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‘Pink supermoon’ to appear in Manchester skies this week

According to NASA, the supermoon is expected to appear full for about three days in total.

Georgina Pellant Georgina Pellant - 26th April 2021

Get your cameras at the ready, because the first ‘pink supermoon’ of 2021 is due to make its appearance in Manchester’s skies tonight. 

A special occurrence that only happens a few times a year, the ‘supermoon’ effect is caused when a full or new moon passes at its closest point to Earth – making it look especially large and bright in the sky.

It’s a lunar spectacle you want to catch – with tonight’s moon predicted to be around 14% bigger and 30% brighter than usual.

The pink supermoon should be visible this week / Image: Keith via Flickr

April’s new moon is dubbed the ‘pink supermoon’ because of its spring timing, which coincides with the blossoming of pink phlox flowers – although it will actually appear more golden in colour.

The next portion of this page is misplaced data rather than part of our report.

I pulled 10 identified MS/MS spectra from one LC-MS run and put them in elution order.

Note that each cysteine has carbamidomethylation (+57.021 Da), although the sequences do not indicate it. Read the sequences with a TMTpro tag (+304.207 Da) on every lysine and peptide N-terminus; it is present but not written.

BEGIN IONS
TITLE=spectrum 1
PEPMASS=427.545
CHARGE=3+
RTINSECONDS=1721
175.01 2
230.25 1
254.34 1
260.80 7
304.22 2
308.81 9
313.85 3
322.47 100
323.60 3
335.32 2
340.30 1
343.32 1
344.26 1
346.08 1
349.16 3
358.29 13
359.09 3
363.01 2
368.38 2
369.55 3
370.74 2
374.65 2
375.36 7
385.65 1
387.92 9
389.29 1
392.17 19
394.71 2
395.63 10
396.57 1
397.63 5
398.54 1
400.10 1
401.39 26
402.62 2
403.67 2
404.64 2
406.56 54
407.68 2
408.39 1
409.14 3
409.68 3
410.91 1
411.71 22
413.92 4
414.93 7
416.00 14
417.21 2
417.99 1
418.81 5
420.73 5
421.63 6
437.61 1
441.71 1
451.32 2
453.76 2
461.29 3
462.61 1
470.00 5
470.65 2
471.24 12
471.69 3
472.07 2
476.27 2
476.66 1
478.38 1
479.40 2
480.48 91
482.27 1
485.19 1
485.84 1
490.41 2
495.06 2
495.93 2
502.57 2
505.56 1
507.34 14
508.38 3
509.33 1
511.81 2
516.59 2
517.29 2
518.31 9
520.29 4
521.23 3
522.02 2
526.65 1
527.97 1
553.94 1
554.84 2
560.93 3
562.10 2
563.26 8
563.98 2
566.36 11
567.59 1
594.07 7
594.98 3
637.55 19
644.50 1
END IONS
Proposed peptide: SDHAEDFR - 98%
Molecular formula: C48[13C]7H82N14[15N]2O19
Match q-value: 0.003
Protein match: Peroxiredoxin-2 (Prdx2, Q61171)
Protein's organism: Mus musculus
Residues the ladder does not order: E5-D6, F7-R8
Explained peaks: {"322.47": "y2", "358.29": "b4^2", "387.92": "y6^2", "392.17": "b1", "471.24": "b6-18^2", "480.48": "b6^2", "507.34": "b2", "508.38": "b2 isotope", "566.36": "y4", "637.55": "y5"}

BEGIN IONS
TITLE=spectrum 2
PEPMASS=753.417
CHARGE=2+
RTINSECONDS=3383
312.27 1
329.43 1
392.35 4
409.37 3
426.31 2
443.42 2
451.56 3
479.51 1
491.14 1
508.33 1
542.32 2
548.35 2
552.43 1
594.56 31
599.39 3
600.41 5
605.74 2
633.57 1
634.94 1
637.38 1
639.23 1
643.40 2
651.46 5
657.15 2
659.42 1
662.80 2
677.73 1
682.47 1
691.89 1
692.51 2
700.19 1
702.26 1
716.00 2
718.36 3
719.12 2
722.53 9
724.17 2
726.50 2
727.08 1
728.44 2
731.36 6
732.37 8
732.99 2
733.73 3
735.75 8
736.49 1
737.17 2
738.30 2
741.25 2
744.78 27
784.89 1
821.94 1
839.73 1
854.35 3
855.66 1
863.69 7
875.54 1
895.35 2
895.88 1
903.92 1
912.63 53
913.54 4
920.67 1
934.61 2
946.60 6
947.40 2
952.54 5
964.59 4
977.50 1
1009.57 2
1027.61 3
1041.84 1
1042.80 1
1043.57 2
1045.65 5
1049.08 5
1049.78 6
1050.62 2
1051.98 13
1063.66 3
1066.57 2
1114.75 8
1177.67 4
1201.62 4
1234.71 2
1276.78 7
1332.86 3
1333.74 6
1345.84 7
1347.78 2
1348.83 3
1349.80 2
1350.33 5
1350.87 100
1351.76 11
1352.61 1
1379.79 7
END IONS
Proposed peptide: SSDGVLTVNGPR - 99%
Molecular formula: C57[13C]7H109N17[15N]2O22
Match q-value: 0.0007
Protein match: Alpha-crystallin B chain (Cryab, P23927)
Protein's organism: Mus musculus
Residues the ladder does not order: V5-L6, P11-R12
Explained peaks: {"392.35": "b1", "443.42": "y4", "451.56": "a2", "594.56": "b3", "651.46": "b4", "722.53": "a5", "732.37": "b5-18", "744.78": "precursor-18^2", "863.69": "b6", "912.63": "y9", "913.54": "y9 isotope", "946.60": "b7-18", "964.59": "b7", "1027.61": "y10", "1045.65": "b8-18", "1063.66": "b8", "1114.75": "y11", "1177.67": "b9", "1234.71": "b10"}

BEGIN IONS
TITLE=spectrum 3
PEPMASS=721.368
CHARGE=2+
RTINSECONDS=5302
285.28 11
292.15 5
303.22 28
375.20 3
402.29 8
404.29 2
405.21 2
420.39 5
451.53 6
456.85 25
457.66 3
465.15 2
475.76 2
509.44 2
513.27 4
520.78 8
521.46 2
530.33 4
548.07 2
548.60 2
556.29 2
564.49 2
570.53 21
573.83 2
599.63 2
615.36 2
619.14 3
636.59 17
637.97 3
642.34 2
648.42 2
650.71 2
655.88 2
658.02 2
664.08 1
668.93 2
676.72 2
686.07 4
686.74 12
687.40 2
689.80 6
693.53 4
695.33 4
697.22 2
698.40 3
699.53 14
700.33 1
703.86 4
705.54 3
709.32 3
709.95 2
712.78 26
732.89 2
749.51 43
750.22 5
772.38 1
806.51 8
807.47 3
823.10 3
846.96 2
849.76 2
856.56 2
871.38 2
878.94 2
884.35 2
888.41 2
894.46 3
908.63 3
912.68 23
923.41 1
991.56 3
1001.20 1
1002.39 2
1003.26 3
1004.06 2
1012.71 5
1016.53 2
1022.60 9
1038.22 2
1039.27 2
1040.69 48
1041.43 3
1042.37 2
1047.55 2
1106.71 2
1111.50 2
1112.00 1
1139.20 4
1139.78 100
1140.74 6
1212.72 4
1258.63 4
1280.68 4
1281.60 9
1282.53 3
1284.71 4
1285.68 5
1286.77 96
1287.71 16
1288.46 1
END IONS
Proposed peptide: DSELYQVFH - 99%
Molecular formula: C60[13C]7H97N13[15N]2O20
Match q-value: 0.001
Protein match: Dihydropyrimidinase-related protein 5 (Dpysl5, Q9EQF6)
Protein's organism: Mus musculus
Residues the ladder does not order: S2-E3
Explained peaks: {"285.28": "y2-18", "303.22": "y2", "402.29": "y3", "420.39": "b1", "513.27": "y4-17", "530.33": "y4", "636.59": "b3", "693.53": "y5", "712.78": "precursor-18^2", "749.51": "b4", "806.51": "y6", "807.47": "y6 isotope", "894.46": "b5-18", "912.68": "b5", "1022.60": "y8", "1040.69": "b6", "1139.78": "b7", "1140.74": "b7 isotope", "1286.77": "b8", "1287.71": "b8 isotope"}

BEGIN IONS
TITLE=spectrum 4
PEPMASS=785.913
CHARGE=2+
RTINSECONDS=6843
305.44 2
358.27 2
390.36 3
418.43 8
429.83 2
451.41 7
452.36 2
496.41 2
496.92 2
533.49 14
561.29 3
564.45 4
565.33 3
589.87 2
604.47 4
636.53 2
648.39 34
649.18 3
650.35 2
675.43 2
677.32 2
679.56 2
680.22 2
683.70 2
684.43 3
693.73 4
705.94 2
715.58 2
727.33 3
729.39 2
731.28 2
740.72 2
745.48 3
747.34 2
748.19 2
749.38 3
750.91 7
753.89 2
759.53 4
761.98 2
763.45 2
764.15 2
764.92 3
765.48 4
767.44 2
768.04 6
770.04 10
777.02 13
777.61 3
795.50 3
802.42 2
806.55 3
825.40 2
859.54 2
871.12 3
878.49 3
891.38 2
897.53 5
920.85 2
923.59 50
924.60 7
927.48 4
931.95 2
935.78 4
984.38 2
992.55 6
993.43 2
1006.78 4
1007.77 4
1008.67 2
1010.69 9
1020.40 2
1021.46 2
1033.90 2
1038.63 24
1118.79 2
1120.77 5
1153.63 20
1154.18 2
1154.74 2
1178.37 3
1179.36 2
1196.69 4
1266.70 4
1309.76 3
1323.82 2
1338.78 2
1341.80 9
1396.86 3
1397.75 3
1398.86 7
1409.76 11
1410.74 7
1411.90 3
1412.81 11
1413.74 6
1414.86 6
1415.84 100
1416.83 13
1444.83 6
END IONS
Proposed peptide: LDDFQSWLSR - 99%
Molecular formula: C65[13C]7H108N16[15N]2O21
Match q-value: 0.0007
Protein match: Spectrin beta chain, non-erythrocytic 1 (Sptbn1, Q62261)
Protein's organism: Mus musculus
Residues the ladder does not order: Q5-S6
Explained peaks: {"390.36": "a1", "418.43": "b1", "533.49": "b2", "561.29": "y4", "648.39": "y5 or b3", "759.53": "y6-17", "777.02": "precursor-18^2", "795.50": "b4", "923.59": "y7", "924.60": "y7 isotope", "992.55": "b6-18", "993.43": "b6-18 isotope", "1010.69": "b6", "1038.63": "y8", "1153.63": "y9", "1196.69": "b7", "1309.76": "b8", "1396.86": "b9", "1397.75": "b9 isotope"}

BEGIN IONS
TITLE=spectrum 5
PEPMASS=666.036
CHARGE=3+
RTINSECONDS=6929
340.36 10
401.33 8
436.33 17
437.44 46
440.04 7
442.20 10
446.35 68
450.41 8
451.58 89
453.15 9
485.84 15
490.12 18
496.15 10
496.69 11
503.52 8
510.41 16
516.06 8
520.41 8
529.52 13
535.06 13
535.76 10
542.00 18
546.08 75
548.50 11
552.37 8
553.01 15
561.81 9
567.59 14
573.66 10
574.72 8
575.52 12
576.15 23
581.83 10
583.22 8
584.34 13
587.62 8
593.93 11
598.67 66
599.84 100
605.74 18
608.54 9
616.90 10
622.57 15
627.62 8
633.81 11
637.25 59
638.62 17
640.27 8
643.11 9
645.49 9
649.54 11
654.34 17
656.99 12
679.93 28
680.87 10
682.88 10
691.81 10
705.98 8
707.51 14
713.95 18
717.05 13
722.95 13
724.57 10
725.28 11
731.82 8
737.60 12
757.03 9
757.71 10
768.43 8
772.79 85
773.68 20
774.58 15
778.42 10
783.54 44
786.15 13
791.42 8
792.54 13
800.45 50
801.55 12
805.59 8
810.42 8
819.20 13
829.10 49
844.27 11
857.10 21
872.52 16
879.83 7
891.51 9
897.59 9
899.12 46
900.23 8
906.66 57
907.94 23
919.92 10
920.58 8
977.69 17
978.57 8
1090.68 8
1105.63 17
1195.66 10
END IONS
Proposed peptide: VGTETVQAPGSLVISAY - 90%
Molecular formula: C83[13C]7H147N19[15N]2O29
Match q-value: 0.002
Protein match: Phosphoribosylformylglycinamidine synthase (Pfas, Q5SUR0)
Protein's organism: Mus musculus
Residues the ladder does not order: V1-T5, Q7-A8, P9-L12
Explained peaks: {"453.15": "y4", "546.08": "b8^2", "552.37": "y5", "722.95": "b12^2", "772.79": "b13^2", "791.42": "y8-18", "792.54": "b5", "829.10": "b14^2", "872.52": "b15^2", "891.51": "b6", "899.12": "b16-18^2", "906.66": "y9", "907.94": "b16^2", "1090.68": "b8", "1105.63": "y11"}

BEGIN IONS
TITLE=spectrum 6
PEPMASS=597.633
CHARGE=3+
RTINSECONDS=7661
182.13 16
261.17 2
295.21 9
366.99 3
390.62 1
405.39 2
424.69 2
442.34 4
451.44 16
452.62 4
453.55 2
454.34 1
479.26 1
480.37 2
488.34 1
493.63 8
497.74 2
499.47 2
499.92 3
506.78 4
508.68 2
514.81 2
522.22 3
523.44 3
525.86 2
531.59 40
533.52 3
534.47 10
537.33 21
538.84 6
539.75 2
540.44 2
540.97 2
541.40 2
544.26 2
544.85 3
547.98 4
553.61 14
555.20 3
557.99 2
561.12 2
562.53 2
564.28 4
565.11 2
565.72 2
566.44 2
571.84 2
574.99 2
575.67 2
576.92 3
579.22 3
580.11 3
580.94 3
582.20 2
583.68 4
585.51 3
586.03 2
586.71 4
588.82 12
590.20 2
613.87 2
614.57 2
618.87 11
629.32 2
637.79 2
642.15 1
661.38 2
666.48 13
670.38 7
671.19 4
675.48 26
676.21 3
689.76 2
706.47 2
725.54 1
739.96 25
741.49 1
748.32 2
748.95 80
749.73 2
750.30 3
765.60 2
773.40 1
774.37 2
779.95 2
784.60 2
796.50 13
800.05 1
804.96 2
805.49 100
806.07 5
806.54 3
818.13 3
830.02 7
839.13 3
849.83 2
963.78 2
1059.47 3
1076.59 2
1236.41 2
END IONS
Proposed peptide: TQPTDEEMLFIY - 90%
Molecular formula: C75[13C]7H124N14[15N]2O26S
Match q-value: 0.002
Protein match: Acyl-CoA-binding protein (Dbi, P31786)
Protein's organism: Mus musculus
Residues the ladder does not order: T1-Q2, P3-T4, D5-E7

According to Anna Ross, an astronomer from the Royal Observatory in Greenwich, the peak time to spot the moon at its closest point to Earth will be on April 27 at 4.24pm when it will be 357,379 km, rather than 384,400km, away.


So, if you want to catch the pink April supermoon, the best time to do so is on Tuesday evening.

Tonight’s supermoon will be the first of four predicted in 2021, according to eclipse expert and retired NASA astrophysicist Fred Espanak. 


Others, such as The Farmer’s Almanac, only list two this year in April and May – but Espanak’s definition of a supermoon as a full moon within 90% of its closest approach doubles this.

According to NASA, the supermoon is expected to appear full for about three days in total – so if you miss it tonight, don’t worry. You’ve still got time.